I’m beginning to read Reality Is Not What It Seems: The Journey to Quantum Gravity, by the prominent Italian theoretical physicist Carlo Rovelli. His book, he says, was “written . . . to try to communicate the breathtaking beauty of the panorama of reality which can be seen from [his] perspective” as a scientist (xiv).
Here’s a passage (from his “Preface: Walking along the Shore”) that I quite like:
The more we learn about the world, the more we are amazed by its variety, beauty and simplicity.
But the more we discover, the more we understand that what we don’t yet know is greater than what we know. The more powerful our telescopes, the stranger and more unexpected are the heavens we see. The closer we look at the minute detail of matter, the more we discover of its profound structure. (xi-xii)
There are at least two propositions to be noticed in this introductory statement: (1) The universe is beautiful, and (2) What we don’t know about the universe is more extensive than what we do know.
In other words, we should be humble in the face of the beauty that we’re seeing.
I’m also struck by the fact that he regards both “variety” and “simplicity” as characteristic of the universe that science is revealing. We might not always think that variety and simplicity go together, but, according at least to Professor Rovelli, they do. In science, anyway.
In my judgment, a universe that is beautiful, and that is beautiful in a manner that combines rich variety with profound simplicity, calls for a deep human response. Albert Einstein thought so, too:
The most beautiful thing we can experience is the mysterious. It is the source of all true art and science. He to whom the emotion is a stranger, who can no longer pause to wonder and stand wrapped in awe, is as good as dead—his eyes are closed. The insight into the mystery of life, coupled though it be with fear, has also given rise to religion. To know what is impenetrable to us really exists, manifesting itself as the highest wisdom and the most radiant beauty, which our dull faculties can comprehend only in their most primitive forms—this knowledge, this feeling is at the center of true religiousness.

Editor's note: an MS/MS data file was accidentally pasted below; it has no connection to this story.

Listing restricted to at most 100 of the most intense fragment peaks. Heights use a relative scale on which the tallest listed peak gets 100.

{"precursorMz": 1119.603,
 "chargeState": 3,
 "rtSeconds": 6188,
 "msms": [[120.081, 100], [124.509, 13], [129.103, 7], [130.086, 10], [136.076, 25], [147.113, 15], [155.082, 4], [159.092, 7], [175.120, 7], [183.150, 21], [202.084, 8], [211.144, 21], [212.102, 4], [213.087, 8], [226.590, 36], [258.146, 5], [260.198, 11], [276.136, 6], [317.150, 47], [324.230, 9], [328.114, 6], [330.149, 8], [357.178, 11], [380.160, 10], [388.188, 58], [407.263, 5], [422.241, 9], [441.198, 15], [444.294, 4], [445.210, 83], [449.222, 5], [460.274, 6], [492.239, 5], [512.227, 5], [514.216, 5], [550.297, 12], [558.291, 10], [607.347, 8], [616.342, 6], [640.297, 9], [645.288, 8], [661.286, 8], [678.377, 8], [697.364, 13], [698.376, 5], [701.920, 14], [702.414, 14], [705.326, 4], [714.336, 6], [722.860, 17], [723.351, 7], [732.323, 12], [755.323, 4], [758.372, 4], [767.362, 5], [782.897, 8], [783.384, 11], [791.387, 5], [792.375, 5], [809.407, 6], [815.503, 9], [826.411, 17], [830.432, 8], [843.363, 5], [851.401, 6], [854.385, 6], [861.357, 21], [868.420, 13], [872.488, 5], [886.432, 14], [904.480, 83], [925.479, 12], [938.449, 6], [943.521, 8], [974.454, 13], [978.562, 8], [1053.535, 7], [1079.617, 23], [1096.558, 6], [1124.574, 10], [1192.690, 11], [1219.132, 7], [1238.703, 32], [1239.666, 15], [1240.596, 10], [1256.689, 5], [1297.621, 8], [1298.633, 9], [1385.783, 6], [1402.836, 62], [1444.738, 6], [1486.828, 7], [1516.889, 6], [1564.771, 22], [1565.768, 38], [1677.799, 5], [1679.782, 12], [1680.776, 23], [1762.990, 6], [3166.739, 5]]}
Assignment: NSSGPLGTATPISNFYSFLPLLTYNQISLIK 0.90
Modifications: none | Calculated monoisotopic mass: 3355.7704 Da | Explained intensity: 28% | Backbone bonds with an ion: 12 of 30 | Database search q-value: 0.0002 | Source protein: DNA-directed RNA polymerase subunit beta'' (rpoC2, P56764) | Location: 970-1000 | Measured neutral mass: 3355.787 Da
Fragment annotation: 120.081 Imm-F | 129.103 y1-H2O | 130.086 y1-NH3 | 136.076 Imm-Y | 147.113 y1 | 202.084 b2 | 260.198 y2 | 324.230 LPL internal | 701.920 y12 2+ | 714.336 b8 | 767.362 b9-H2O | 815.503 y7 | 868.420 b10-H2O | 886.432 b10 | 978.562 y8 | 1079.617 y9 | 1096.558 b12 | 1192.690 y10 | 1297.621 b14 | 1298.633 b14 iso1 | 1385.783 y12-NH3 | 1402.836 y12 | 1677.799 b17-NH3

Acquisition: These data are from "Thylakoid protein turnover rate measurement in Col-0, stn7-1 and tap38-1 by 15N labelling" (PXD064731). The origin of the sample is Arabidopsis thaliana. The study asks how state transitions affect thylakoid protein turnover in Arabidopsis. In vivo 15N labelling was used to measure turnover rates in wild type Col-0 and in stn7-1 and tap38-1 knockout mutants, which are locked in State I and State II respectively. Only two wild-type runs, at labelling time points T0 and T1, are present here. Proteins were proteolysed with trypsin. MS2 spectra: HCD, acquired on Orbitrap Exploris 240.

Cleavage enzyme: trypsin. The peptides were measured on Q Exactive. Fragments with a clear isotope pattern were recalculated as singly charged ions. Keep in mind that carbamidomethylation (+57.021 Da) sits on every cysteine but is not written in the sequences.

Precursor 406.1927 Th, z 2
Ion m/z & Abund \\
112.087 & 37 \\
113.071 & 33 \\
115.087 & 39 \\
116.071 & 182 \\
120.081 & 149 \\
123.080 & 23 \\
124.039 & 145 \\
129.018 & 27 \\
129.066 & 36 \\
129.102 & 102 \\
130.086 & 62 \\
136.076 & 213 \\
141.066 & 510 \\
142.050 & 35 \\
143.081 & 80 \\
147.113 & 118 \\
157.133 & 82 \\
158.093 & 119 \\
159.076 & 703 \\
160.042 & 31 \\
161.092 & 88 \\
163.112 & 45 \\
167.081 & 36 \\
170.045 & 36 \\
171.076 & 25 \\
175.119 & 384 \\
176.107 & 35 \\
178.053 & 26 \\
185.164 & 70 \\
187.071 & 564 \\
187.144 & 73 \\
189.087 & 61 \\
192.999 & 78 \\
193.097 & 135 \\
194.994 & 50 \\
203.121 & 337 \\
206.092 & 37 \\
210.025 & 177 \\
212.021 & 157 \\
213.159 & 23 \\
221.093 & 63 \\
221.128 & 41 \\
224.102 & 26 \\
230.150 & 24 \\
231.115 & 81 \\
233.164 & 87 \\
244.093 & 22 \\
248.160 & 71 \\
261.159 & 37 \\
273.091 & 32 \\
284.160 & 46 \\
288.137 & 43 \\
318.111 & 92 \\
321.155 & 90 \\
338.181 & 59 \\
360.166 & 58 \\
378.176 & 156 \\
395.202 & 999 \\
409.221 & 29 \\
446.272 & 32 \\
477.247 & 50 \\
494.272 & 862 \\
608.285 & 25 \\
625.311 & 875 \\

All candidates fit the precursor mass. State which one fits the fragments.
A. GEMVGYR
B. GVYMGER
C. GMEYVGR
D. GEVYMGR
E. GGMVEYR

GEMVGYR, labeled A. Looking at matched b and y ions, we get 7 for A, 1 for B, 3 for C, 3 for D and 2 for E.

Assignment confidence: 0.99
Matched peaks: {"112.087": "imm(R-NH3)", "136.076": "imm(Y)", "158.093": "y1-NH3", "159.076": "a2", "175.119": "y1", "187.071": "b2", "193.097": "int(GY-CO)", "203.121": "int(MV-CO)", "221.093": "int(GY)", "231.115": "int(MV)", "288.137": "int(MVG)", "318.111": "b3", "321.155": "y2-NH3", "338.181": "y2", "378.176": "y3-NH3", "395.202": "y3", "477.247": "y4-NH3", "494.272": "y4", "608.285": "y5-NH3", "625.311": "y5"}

A fun little article:
There was very much to admire in the late Stephen Hawking. But some of his thinking was . . . well, odd:
“Stephen Hawking Developed An Odd Penchant For Doomsday Fearmongering Late In His Life: He spoke with the religious fervor of a modern-day Jonathan Edwards, but instead of sinners in the hands of an angry God, we were humans in the hands of an angry universe.”
An article about pseudo-scientific theories on the Left and the Right by the wonderfully-named Professor Jonathan Anomaly of the University of Arizona: